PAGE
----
NATO Summit in Stokke?


Excerpt from the project newspaper “News from Oslofjord”.

Oslofjord Convention Center’s new director and business development manager is envisioning big things for conference business when the expansion at Brunstad is complete.

It’s not unlikely that, for example, NATO or other international heavyweights will be seriously interested in arranging events in Stokke in the future. Charles Löfwander sits comfortably in his office chair. It looks like he means business. Through the window the Vestfjorden lays still and calm like a mirror, framed by the beautiful Norwegian landscape and the whitewashed cottages in the conference village. “With just a glance at the facility’s surroundings and the expansion plans, there is little doubt that this place will also be unique in the global context,” Löfwander continues.


Big upside

With an impressive resume, Löfwander is more than just anybody in this industry. Among other things, he was Deputy CEO at First Hotels, and later Deputy CEO of the holding company with responsibility for following up the CEO’s of First Hotels and several other subsidiaries. He was also chairman and CEO for Tribe Hotels who purchased the Danish Choice chain in 2010. Löfwander led both the purchase and the subsequent turnaround to overcome the serious operating deficits these hotels had generated.

This man must know what he’s talking about. He now sits on the board of directors for Oslofjord Convention Center AS, engaged in developing business opportunities for the company – and he likes what he sees.

“I have worked with business development, turnaround operations, and operations optimization in hotel and real estate related businesses. Based on my experience I believe that Oslofjord’s business concept has an even greater upside than what we anticipated up to now. Taking into account it’s size and flexibility, the future facility will play a special role in the conference and event market. The location has been previously been seen as a disadvantage because of the distance from Oslo, but I actually believe that it can be an advantage,” Löfwander tells enthusiastically. “Both the natural surroundings and the conference facilities here are special, and offer great possibilities for building team spirit and a sense of belonging, something few other places can boast. Those who want tranquility and concentration can experience this in a totally different environment than the typical conference centers in big cities. We can arrange a festive and fast-paced atmosphere that can rival other international facilities. We also offer a stress-free resort stay for family arrangements where children can blossom in a safe and exciting surrounding.”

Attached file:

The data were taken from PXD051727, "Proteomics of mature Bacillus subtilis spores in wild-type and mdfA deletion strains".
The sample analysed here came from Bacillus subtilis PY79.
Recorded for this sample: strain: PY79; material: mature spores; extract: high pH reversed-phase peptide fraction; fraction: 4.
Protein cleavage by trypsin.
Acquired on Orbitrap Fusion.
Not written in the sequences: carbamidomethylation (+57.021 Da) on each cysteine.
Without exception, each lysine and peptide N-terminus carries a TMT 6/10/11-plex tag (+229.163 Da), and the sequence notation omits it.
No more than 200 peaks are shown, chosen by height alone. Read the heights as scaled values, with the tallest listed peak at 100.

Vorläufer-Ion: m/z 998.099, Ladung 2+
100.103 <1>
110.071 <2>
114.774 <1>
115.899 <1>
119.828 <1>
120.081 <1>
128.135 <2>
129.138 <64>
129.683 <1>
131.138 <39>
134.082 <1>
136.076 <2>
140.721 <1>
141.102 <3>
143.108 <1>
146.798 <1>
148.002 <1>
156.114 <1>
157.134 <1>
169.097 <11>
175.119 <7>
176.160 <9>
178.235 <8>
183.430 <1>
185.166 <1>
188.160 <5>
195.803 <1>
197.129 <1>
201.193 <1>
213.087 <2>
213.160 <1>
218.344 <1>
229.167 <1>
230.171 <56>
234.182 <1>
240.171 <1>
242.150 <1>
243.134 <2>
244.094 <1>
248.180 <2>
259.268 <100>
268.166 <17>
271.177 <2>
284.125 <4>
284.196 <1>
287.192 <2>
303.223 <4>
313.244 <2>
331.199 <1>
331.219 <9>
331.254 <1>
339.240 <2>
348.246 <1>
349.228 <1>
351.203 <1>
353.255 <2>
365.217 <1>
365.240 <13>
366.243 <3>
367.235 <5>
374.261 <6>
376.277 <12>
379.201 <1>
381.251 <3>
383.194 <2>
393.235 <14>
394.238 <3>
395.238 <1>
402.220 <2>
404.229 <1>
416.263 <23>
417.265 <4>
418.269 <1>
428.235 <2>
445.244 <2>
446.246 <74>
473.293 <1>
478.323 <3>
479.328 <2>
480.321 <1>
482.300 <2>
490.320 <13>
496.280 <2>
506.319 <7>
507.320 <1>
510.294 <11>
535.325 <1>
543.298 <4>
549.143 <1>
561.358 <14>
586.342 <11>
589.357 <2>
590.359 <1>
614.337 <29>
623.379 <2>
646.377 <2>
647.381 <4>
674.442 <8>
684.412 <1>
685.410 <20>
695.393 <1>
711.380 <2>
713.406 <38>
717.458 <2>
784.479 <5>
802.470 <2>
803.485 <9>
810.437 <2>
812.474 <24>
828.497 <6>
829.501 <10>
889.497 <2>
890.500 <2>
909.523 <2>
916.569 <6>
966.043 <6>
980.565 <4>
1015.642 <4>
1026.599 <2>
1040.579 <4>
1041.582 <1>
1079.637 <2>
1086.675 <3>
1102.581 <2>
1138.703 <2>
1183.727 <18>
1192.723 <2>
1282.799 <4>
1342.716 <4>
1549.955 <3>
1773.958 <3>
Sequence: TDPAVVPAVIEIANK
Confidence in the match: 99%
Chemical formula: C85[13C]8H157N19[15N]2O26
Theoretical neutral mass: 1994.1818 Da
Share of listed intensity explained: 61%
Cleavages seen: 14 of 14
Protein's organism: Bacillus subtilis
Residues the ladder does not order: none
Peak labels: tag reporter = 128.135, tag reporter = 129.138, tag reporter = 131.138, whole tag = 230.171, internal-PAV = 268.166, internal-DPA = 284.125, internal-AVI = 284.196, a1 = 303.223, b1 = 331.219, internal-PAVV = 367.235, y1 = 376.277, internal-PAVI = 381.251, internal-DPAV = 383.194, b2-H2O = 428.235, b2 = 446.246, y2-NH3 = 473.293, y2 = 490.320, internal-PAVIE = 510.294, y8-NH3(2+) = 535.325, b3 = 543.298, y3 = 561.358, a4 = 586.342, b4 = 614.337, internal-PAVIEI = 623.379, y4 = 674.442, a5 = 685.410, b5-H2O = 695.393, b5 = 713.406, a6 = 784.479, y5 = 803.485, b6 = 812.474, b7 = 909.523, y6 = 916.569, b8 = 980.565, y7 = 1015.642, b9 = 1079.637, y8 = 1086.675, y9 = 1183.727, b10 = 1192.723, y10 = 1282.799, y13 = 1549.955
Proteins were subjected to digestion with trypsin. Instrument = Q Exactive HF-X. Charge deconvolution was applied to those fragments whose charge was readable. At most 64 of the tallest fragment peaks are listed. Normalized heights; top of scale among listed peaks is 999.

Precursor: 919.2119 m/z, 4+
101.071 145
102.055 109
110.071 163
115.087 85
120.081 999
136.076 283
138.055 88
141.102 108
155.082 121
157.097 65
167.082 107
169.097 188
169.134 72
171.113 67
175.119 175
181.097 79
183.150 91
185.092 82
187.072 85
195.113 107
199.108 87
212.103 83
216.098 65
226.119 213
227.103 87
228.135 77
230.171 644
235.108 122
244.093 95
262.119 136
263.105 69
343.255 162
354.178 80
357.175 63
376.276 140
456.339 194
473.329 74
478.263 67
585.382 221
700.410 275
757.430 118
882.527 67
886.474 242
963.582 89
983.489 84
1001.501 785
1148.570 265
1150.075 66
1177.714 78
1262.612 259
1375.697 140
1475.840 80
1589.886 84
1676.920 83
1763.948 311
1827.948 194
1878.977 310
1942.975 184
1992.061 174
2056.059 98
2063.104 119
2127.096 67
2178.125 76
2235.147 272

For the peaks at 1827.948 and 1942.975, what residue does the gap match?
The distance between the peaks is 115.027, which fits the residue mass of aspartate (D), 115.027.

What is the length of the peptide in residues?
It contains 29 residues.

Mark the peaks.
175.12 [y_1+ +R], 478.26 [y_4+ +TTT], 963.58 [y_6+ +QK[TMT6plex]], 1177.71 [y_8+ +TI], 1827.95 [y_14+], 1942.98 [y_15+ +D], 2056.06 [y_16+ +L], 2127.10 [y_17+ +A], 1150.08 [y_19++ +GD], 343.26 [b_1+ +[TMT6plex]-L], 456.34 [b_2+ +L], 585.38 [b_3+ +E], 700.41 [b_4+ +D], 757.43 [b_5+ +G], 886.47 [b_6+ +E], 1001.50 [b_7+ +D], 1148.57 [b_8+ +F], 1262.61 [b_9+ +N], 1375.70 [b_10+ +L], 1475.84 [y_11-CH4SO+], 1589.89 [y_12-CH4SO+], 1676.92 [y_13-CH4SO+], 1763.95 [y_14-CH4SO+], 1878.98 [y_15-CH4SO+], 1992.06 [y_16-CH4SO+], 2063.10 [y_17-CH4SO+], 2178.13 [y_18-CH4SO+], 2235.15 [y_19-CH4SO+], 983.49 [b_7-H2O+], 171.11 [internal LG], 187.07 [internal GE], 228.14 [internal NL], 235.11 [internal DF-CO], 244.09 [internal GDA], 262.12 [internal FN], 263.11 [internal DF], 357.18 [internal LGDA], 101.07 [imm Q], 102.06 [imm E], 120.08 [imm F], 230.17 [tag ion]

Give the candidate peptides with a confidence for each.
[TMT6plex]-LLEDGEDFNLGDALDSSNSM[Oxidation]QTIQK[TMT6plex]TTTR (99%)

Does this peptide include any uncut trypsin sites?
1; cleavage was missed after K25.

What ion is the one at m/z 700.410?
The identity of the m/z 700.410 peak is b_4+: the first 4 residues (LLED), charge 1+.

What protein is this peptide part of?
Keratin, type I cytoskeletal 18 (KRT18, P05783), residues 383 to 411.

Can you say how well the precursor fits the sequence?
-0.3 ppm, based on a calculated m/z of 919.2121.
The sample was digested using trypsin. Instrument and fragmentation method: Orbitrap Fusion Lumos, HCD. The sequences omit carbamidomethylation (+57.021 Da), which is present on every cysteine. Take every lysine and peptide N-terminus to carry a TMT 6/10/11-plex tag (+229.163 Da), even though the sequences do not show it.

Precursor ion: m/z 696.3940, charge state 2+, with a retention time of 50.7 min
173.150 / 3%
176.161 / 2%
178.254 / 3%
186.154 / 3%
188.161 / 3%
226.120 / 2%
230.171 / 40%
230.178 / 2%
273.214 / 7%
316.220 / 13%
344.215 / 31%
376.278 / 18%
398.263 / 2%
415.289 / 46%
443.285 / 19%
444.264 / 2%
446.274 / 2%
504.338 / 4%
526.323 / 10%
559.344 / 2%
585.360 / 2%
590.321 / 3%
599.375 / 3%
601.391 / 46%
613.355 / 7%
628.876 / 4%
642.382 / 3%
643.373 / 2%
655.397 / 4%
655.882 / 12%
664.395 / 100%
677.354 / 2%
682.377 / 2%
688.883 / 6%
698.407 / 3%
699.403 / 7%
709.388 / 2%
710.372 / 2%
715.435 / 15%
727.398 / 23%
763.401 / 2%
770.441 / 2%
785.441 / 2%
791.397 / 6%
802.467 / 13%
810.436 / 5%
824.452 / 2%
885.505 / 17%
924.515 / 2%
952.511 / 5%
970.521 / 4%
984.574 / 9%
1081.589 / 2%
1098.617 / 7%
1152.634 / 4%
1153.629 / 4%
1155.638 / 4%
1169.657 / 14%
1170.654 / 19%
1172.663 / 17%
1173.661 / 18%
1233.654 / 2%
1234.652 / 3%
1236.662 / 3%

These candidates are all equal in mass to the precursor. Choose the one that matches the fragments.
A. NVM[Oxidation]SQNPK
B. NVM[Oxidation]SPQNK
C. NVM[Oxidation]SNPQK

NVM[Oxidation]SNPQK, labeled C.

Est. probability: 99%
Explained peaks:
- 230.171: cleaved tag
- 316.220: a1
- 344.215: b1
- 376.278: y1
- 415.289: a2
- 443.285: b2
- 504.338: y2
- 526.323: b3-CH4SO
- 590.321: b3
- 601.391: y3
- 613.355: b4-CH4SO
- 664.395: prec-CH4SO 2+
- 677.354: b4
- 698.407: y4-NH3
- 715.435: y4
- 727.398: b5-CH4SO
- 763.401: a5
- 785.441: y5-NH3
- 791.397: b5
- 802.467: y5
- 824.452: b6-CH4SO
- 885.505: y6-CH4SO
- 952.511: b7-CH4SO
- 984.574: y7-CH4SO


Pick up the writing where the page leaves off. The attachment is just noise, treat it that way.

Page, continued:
Both the natural surroundings and the conference facilities here are special, and offer great possibilities for building team spirit and a sense of belonging, something few other places can boast.

Guest experience is the most important

Throughout the past year, Oslofjord has conducted an extensive reassessment and revision of its business plan. Löfwander has played an essential role in this work.

“In addition to the regular marketing assessments, we have put a lot of focus on analyzing guest experience and establishing a plan for how Oslofjord’s different customer groups will experience what we call the “guest journey” as positive as possible – right from booking to departure. Through this we have also worked extensively with the input we give the builder about the organization of the infrastructure, not to mention our own organization of our services. We constantly have to ask ourselves: what potential problems could our customers experience and how can we solve them? If we can make life easier for our guests, we have taken a major step towards success!”


2.3 billion NOK from BCC and its members

Most in Oslofjord’s neighborhood know about Brunstad Christian Church’s (BCC) long history there. Being Oslofjord’s single largest customer to date, the church is an important standard-setter for the business.